Category Archives: Value of Presenting

Making information accessible

Long, comprehensive reports, however enthralling, are, at best, read by a minority. That’s why I have been preparing smaller, focused supplementary reports for the Value of Presenting study.

A report on Francophone minorities in Canada: La diffusion des arts vivants dans la francophonie canadienne (PDF)

Special Report Rural Northern Presenting (PDF)

And the presentation in Powerpoint format I used for a couple of webinars to discuss this information with rural and Northern presenters earlier this month:
Presentation Rural Northern Presenting Highlights (PDF)

A special report on Dance Attendance Supplementary Analysis (PDF)

These reports go beyond the Interim Report that spawns them by deepening the specific information from our survey of the Canadian public.

Additional segment reports will be published over the spring to help Canadian presenters and anyone interested see themselves more clearly in this sector-wide study.

Media coverage in articles and interviews is summarized in this post.

Interim report: Value of Presenting revealed

This spring my life has been dominated by writing. The result is a major milestone for the Value of Presenting: A Study of Arts Presentation in Canada.Value of Presenting

In this Interim Report of Findings I consolidate the facts and figures on the value and benefits of performing arts presenting in Canada gathered over the last year through two national surveys (288 presenters and 1,031 Canadians), participation at conferences, leading dialogues and interviews with the presenting field and those found in the literature. Additionally, it presents a profile of the performing arts presenting ecology as a whole and highlights how several groups of presenters are distinct; for instance, those presenting works for aboriginal communities, francophone minority (those operating outside Quebec) and those in rural and remote communities.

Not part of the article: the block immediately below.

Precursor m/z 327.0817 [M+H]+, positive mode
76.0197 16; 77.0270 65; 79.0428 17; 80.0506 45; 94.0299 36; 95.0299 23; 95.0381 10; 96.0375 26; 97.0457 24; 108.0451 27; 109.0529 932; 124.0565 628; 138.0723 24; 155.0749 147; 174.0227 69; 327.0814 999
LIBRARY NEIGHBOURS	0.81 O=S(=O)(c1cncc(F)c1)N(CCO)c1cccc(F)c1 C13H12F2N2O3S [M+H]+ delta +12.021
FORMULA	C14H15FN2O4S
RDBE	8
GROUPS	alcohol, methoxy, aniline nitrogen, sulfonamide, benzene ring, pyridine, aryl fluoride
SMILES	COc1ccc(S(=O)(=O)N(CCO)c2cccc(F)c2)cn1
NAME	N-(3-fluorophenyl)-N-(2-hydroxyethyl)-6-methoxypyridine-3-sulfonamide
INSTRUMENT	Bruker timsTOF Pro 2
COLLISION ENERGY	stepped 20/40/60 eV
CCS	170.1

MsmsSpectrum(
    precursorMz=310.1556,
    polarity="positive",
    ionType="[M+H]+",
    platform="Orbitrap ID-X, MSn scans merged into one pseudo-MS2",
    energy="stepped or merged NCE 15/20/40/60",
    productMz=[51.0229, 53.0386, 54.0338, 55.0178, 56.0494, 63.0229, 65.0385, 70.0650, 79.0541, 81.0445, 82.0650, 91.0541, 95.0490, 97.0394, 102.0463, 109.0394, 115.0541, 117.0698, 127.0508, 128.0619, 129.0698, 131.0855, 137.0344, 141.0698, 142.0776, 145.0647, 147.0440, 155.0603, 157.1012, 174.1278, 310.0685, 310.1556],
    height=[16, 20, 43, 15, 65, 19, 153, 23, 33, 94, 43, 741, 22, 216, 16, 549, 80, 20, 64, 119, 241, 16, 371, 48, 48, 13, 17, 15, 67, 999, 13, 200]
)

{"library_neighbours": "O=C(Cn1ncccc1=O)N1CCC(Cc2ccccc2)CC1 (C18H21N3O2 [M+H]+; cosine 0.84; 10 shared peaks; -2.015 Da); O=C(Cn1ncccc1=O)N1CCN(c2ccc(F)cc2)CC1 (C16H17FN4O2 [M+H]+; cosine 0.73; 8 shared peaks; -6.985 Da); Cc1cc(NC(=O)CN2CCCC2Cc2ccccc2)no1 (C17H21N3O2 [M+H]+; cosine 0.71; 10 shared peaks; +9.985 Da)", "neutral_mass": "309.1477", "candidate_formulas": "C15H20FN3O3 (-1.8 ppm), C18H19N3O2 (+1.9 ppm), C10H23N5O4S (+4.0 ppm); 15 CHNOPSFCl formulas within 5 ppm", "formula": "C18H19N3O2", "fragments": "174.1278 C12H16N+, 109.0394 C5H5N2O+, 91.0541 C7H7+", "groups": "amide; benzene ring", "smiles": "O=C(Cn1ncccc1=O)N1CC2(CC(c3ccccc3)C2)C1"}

The Interim Report of Findings:

French-language executive summary:

The supplementary report on francophone minorities and presenting in Canada, with additional data:

Writing is both solitary and communal. My thanks and appreciation go to the project manager at CAPACOA, Frédéric Julien, for reviewing everything and co-writing the French report. And my colleague, Pierre Lacroix, who has been leading the consulting work with the francophone communities and co-wrote the French-language report.

Over the next year, I will continue to explore the implications of these and other findings with the presenting field across Canada. In March 2013, we will publish a final report on the Value of Presenting in both English and French.

This next week, I will lead two webinars for rural and Northern presenters to review findings and begin conversations on the “So, what” part of this work. For webinar information:

“How can I sell tickets using Twitter?”

Have you ever heard someone ask: “How can I sell tickets using Twitter?” or “I have a lot of Facebook fans but very few seem to buy tickets to my events. I don’t think Facebook works for me.”

I have puzzled over such statements; I couldn’t understand why anyone would measure these social media platforms by their capacity to achieve direct sales  — whether of tickets or widgets or gadgets.

In my mind, social media were, well, social.

Social means relationships. Social means conversation – mostly consumer to consumer, but also consumer to brand. Social means mutual respect. Social might mean recommendation. Social can mean someone buys something based – at least in part – on a social network interaction. But it all starts with authentic relationships, it’s like being friends in the so-called real world.